The Impact of Climate Change and Environmental Degradation on Indigenous Knowledge Systems

Dr. Priscilla Settee

February 12, 2020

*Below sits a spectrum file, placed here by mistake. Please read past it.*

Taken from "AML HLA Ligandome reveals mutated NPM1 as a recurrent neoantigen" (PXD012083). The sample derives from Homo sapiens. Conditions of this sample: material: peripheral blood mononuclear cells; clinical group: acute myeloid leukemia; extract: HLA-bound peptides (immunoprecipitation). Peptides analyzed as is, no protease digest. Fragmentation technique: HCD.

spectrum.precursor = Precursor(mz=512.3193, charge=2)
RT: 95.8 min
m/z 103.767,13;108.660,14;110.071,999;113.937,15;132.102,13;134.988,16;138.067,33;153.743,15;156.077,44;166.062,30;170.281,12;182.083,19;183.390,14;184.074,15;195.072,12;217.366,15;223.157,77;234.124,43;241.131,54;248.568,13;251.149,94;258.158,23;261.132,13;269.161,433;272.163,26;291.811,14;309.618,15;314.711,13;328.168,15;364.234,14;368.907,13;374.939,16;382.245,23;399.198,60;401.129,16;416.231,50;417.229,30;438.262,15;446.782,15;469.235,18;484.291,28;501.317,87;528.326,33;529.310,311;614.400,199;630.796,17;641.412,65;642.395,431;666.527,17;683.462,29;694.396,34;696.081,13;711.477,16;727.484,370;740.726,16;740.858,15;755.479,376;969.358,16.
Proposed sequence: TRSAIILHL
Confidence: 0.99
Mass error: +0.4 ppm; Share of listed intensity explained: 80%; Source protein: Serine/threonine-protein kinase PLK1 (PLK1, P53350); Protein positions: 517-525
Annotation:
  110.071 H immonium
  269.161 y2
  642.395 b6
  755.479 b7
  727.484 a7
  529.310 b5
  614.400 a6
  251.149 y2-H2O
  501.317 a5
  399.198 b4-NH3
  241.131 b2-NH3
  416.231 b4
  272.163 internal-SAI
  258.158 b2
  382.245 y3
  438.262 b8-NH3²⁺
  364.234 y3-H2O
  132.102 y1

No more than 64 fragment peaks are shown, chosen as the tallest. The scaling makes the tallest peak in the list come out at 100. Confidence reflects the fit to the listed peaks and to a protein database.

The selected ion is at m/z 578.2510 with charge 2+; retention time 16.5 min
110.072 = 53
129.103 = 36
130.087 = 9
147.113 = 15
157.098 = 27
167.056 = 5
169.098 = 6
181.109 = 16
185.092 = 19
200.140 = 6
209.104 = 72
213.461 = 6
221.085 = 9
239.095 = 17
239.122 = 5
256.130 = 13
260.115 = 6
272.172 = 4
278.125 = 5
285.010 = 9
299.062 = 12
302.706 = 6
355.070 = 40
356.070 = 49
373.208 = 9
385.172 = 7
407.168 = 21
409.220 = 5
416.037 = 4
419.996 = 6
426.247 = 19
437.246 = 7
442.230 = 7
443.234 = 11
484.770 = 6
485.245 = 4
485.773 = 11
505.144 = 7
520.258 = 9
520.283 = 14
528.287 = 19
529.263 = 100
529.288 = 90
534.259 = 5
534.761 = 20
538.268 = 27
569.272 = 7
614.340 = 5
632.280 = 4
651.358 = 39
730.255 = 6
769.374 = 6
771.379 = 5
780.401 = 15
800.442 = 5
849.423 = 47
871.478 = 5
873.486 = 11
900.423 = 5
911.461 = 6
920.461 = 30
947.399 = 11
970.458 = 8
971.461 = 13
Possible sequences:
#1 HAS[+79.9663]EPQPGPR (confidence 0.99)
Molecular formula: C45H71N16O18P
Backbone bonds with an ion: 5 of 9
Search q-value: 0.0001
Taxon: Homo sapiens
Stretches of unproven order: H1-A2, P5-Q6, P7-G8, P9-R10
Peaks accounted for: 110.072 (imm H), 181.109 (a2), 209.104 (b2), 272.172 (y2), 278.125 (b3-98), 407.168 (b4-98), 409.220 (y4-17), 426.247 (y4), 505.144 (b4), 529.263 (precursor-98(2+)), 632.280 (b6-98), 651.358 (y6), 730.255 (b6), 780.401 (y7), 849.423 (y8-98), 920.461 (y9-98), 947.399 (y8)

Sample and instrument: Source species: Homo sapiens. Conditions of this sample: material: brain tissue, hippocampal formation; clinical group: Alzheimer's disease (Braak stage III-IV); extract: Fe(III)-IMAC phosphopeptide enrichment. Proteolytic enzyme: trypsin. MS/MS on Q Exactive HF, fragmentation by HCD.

Priscilla Settee is a member of Cumberland House Swampy Cree First Nations and a Professor of Indigenous Studies at the University of Saskatchewan, where she teaches an Indigenous Food Sovereignty course, as well as other courses. Settee is Adjunct Professor for the Natural Resources Institute at the University of Manitoba, where she serves graduate students working on Indigenous food sovereignty. She has won recognition nationally and internationally as an award-winning professor and as a global educator/activist. She is the author of two books: Pimatisiwin: Global Indigenous Knowledge Systems (2013), which looks at global Indigenous Knowledge Systems, and The Strength of Women: Ahkameyimohk (2011), which examines the role of Indigenous women’s stories in establishing truth, reconciliation, and social change.  She is also the co-editor of the Indigenous textbook called Expressions in Canadian Native Studies (2001). Dr. Settee’s new co-edited book on Indigenous food sovereignty will be published in 2020. Her other research includes gang-exiting Indigenous youth and Indigenous social economies. She is a kohkum (grandmother) to Nya Lily and Lola Rose and is a founding member of the City Park Community Garden. Dr. Settee also serves on the Seed Save Canada Board and the global Cultural Conservancy Board, and is a newly appointed David Suzuki Fellow, through which she is researching the impact of climate change on trappers’ livelihoods.